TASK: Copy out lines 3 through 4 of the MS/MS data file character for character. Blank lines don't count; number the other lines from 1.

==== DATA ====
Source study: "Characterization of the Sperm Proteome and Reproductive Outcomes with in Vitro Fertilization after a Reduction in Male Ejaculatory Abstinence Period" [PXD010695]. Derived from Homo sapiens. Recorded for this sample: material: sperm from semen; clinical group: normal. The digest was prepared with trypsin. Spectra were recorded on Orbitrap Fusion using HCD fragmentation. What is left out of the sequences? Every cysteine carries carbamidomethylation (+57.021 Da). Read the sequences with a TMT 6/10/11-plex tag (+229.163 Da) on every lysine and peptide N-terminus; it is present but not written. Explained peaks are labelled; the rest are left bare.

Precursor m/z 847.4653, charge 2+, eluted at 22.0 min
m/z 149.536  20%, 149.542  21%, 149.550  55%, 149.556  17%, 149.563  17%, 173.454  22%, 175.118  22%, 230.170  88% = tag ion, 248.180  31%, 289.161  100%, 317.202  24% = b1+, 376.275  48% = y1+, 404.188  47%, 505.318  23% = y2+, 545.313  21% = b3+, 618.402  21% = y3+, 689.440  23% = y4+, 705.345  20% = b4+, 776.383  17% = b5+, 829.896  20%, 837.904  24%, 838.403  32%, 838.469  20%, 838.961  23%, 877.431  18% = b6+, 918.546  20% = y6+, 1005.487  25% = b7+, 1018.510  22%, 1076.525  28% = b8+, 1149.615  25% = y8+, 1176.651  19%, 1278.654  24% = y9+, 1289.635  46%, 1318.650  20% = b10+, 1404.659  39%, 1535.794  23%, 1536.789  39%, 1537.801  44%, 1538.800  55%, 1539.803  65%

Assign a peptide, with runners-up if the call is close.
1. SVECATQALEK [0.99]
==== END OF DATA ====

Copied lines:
m/z 149.536  20%, 149.542  21%, 149.550  55%, 149.556  17%, 149.563  17%, 173.454  22%, 175.118  22%, 230.170  88% = tag ion, 248.180  31%, 289.161  100%, 317.202  24% = b1+, 376.275  48% = y1+, 404.188  47%, 505.318  23% = y2+, 545.313  21% = b3+, 618.402  21% = y3+, 689.440  23% = y4+, 705.345  20% = b4+, 776.383  17% = b5+, 829.896  20%, 837.904  24%, 838.403  32%, 838.469  20%, 838.961  23%, 877.431  18% = b6+, 918.546  20% = y6+, 1005.487  25% = b7+, 1018.510  22%, 1076.525  28% = b8+, 1149.615  25% = y8+, 1176.651  19%, 1278.654  24% = y9+, 1289.635  46%, 1318.650  20% = b10+, 1404.659  39%, 1535.794  23%, 1536.789  39%, 1537.801  44%, 1538.800  55%, 1539.803  65%

Assign a peptide, with runners-up if the call is close.